Rudy Fernandez (24)
Aaron Brooks (26)
Renaldo Balkman (20)
Rajon Rondo (21)
Kyle Lowry (23)
Shannon Brown (25)
Jordan Farmar (26)
Jarrett Jack (20)
Nate Robinson (21)
Francisco Garcia (23)
Jason Maxiell (26)
Linas Kleiza (27)
David Lee (30)
Jameer Nelson (20)
Delonte West (24)
Kevin Martin (26)
Boris Diaw (21)
Travis Outlaw (23)
Kendrick Perkins (27)
Leandro Barbosa (28)
Josh Howard (29)
Tayshaun Prince (23)
Nenad Krstic (24)
John Salmons (26)
Brendan Haywood (20)
Gerald Wallace (25)
Jamaal Tinsley (27)
Tony Parker (28)
Morris Peterson (21)
It’s certainly worth noting that even the 2005 draft, predicted to be a weak draft class among pundits and largely looked at as a failure in comparison to its contemporaries, still produced productive players late in the first round. Blake Griffin is no Tim Duncan and the consolation prizes may have their flaws, but that doesn’t mean true commodities can’t be found late in the first.
Next week I’ll start examining potential picks for the Mavs, starting with those rumored and confirmed to have scheduled workouts with the team. Some of those players seem poised for success on the pro level, and others may not even be top competitors in the D-League. As fans, we can only hope that MGMT not only makes the right decision in assessing the talent of a potential pick, but also in picking talented players to fill holes in the Mavs’ rotation.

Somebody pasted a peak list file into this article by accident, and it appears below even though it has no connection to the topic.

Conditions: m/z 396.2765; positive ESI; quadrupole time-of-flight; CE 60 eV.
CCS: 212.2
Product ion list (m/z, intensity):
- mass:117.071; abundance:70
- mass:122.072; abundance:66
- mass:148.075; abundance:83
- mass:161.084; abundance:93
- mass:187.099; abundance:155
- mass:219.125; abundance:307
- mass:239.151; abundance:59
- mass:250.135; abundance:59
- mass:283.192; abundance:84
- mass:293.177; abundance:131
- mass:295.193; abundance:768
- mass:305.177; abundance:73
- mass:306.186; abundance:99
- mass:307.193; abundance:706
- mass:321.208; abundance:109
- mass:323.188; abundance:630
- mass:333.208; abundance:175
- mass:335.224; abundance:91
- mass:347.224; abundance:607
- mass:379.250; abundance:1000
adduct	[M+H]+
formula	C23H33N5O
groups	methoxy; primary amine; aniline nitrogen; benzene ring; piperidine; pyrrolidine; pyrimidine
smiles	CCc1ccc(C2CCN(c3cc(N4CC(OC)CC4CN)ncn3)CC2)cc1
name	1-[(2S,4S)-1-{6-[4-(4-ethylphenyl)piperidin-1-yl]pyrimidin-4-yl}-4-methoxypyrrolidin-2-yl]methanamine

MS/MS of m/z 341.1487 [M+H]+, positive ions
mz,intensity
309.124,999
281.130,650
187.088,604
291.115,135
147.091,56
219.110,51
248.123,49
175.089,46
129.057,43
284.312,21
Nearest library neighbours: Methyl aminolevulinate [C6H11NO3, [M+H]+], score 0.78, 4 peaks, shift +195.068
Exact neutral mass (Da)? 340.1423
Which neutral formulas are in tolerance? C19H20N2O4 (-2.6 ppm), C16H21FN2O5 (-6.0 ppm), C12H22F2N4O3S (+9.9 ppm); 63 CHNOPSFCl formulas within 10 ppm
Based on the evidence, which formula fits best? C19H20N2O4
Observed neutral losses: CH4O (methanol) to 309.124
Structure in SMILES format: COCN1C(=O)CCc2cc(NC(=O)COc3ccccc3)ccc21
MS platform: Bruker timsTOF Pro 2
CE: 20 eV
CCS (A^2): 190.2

Photo by AP.
Box Score — Play-By-Play — Shot Chart — GameFlow
“This is how we do it.”
Congratulations to your Dallas Mavericks, ladies and gents, who have posted a 50 win season in every year this decade. Maybe 50 is just an arbitrary marker, another number in a game of numbers, but it does represent a prolonged greatness that can be matched by just one other current team. That other team just so happens to be the Mavs’ first round playoff opponent, the San Antonio Spurs.